Well, that's right. I mean, I find I never try and push 'em out. You know what I mean? You have to wait for an idea or just be in the right mood. I mean, I haven't written a song since I finished this album, which was quite a few months ago now. So I haven't even thought about writing another song. So yeah, it comes in bursts really, you know?

So with some of the songs on Outsider that have existed for a while, was there ever any question as to whether they would be solo songs or Queen songs?

I just kind of write when I feel like writing and then I don't really think it out that far ahead. But I suddenly found ... in the pandemic, 'Oh, wow, we seem to have an album here!' And it just sort of came together.

The artwork came together nicely. I had the idea and my daughter then did the finished product which I was pleased with. I thought, 'Oh, this is this is a quite a nice project. This has come together nicely. So fairly organically, natural way.' Really that's it.

It really works as an album; it's coherent. There are these soundtrack-like songs, like "Tides" and "Journey's End" and there are rock songs like "More Kicks," and then there's some R&B-like tracks. But it all sounds like it's a part of this album.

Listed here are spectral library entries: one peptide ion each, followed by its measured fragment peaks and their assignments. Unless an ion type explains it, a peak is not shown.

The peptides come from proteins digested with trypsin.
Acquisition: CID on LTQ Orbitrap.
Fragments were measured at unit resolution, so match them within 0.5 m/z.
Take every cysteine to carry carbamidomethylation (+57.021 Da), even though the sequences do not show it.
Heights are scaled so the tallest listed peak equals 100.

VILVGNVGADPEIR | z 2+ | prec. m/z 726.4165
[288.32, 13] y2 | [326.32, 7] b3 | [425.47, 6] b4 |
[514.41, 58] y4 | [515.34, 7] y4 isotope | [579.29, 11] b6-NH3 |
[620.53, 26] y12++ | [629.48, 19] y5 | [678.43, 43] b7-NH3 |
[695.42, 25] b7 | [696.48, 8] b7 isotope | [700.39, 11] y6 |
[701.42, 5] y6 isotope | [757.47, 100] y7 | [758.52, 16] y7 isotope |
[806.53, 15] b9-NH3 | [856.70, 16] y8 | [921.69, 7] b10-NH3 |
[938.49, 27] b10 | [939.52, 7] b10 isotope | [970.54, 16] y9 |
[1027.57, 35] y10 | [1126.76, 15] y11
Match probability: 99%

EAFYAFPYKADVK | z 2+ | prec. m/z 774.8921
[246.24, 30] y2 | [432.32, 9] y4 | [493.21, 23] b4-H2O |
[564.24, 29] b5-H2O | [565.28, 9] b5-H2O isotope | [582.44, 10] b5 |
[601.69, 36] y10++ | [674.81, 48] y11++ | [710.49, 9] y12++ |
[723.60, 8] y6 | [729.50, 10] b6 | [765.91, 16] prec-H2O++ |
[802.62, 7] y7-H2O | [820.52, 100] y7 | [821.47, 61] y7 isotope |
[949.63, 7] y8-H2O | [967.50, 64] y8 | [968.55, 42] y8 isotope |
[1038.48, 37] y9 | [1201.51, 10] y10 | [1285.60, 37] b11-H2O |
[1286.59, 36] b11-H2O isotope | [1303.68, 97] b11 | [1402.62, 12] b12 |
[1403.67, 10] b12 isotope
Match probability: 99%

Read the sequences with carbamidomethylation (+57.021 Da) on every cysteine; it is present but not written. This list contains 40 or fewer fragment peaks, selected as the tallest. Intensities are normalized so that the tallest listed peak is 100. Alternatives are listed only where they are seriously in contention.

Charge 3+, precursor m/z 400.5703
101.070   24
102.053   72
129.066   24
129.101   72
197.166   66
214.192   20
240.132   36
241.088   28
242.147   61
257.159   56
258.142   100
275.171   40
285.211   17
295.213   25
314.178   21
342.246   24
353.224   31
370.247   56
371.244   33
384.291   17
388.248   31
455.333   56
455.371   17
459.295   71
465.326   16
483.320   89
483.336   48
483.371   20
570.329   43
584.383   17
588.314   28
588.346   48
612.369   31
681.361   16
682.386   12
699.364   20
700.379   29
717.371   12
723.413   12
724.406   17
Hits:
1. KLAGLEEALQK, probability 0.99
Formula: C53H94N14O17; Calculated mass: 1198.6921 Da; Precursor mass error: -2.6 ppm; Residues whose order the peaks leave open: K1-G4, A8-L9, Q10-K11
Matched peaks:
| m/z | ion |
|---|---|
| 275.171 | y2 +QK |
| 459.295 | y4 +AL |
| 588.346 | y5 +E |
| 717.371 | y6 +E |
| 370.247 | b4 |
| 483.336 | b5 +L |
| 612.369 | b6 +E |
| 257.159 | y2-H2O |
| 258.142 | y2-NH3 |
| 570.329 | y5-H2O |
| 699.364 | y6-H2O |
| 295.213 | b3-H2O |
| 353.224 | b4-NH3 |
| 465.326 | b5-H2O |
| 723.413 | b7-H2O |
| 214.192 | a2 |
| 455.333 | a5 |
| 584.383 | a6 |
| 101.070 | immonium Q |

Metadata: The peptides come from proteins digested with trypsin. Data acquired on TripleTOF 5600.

I like to thank you for taking the time to listen to it again, actually, because people's attention spans are short these days. But that's really good to hear that from your relatively fresh ears, that it sounds coherent. That's very encouraging for me.

There's also an oceanic vibe to the album, too. Was that a product of the location you were in when you were writing?

I mean, I live some of the time by the sea, down in Cornwall. And we live right on it, you know, on the sea. And, obviously, there's this constant, and there's a constant in all senses of the word. The tide is the constant thing. It never changes. It's just constantly coming in and constantly going out.

And it was really kind of a juxtaposition between that immutable constancy and our short mortal lifespans, you know. Here we are, let's make the most of it. And then we do pass on. So I guess I came from there. Yeah, that's the kind of wordy explanation.

The song "Gangsters Are Running This World" strikes me as maybe a title that initiated a song. Can you tell me where that phrase came from? And how you ended up putting it together?